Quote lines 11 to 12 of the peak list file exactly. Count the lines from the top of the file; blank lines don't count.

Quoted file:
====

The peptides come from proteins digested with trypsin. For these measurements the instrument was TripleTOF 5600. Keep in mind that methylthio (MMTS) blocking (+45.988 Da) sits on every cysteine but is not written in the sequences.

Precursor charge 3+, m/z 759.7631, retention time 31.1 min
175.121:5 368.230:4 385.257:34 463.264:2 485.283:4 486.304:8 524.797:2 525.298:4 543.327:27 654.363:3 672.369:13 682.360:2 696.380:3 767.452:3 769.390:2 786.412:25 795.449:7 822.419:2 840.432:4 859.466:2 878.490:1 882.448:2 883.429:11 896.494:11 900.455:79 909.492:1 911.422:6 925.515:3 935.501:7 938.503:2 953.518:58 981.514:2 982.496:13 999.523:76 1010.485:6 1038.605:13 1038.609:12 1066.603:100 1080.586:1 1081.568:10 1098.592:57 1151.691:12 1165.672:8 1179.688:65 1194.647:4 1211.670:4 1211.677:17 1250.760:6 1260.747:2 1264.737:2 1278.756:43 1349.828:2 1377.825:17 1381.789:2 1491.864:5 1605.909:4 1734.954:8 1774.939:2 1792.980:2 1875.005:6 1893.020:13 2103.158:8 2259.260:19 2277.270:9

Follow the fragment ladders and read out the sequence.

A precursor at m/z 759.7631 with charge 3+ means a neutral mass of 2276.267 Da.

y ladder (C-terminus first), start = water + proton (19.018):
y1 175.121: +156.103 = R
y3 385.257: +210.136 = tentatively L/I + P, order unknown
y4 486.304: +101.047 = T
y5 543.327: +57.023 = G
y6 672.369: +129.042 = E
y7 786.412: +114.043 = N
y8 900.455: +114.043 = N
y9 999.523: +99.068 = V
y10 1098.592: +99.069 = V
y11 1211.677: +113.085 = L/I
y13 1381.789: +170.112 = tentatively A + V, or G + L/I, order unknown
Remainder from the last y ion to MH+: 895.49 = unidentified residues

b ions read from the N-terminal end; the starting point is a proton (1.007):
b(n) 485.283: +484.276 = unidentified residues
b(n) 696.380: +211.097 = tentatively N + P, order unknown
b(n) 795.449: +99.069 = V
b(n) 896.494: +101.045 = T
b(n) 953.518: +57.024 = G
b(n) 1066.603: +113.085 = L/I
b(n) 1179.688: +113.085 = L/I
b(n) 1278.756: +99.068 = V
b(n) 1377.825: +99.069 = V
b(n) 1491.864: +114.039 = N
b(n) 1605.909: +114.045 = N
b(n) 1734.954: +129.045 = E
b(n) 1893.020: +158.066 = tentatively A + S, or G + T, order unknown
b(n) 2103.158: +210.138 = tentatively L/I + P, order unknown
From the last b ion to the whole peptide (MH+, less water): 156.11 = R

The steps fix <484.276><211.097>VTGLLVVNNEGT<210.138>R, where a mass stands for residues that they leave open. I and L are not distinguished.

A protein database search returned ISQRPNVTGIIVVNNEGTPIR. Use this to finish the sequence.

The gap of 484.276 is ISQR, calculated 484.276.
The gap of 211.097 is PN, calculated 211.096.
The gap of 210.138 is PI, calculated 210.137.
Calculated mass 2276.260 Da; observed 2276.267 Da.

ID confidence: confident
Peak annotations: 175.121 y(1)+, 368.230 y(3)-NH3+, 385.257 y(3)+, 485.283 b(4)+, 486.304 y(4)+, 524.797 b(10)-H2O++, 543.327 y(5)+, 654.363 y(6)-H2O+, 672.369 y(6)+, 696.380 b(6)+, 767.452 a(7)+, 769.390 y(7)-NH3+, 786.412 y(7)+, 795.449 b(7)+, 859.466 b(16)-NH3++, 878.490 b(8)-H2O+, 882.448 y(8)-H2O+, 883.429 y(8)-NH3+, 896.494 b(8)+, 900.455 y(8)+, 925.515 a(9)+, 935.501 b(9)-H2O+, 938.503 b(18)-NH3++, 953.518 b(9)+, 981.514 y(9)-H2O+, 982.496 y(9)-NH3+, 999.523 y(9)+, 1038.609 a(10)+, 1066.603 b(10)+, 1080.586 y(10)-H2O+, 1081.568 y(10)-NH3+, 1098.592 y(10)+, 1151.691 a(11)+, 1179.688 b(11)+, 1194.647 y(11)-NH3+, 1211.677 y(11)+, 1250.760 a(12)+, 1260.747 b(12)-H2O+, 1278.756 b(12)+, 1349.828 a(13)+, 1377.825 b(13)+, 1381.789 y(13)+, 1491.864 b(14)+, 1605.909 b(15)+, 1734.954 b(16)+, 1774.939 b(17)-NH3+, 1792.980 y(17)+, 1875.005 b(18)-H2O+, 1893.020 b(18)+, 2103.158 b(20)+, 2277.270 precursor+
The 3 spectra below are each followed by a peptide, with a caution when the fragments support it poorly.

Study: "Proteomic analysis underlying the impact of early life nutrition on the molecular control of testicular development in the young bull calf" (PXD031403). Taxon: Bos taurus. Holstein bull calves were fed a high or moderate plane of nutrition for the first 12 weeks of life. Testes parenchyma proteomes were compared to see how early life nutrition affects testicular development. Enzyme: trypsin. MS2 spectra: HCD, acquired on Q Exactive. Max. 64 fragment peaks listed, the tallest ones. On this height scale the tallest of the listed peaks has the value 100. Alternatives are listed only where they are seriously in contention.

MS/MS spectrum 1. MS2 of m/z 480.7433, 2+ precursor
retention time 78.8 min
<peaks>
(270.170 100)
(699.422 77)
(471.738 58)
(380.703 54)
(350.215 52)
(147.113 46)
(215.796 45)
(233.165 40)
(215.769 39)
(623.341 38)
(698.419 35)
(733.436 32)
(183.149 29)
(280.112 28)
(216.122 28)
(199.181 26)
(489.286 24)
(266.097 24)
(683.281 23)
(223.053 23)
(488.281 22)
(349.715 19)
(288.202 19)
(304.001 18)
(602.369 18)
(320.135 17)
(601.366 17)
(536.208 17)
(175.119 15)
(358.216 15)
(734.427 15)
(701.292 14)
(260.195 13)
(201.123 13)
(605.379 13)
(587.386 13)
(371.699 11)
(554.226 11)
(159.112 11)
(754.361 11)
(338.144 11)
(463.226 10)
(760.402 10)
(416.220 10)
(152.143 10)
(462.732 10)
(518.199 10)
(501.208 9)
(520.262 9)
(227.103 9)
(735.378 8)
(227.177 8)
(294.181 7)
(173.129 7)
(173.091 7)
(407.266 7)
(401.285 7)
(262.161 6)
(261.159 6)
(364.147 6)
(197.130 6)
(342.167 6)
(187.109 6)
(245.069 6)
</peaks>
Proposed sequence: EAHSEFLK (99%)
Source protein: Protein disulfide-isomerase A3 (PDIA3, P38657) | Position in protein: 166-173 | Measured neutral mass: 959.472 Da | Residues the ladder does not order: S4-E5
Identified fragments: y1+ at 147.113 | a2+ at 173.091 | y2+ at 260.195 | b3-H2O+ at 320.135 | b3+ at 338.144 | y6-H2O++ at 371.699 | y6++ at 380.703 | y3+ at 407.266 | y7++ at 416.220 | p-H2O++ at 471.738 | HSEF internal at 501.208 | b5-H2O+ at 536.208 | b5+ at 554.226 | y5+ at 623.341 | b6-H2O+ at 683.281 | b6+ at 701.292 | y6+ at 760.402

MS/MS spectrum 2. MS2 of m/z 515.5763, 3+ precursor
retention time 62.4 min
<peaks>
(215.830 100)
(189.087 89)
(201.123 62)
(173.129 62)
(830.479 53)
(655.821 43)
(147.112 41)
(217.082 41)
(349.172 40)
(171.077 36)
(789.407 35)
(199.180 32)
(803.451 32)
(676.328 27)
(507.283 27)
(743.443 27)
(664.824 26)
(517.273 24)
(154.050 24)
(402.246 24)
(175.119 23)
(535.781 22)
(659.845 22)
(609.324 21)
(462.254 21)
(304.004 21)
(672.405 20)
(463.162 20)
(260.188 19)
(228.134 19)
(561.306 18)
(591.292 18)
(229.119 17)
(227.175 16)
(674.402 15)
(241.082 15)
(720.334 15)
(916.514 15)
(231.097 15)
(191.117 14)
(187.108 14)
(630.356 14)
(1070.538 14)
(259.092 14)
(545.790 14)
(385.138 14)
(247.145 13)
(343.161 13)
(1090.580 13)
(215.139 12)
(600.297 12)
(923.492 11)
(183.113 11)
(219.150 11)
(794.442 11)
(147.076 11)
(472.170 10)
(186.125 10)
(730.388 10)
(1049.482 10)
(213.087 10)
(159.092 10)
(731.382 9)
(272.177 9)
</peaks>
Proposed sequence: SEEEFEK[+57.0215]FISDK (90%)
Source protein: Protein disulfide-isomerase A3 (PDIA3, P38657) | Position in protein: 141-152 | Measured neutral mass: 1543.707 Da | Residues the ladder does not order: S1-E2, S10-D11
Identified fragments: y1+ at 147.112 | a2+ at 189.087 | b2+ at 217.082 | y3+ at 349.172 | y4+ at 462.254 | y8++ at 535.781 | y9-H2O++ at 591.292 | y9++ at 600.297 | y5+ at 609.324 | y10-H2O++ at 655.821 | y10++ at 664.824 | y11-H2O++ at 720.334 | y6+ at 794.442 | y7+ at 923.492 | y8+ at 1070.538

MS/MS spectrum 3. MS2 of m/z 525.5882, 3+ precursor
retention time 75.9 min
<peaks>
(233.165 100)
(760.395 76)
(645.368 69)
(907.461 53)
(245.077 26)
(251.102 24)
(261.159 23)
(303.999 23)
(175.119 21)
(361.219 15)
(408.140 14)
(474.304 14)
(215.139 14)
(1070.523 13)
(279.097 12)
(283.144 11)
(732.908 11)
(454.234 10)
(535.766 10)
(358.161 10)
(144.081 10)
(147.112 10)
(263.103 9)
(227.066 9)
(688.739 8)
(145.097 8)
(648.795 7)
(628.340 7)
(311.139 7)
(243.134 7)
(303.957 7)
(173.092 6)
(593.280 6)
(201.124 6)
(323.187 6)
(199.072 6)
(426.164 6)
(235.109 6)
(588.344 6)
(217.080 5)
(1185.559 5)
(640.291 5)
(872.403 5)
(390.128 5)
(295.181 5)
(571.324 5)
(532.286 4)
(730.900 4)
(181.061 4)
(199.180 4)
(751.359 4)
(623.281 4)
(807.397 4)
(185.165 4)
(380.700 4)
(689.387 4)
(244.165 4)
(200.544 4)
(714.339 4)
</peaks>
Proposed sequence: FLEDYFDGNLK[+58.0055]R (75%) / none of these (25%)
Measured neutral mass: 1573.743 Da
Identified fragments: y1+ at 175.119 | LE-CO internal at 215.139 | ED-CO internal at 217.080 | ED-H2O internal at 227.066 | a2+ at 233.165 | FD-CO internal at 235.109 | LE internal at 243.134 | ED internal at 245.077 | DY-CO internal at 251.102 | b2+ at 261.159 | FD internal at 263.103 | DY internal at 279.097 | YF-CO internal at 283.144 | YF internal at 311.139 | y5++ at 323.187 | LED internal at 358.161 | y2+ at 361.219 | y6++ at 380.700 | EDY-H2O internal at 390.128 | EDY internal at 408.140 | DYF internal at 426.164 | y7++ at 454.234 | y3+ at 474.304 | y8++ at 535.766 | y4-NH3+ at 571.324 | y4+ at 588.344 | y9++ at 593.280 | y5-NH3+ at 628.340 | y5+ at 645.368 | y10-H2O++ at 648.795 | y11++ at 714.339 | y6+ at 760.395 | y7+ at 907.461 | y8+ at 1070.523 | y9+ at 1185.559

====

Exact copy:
y6 672.369: +129.042 = E
y7 786.412: +114.043 = N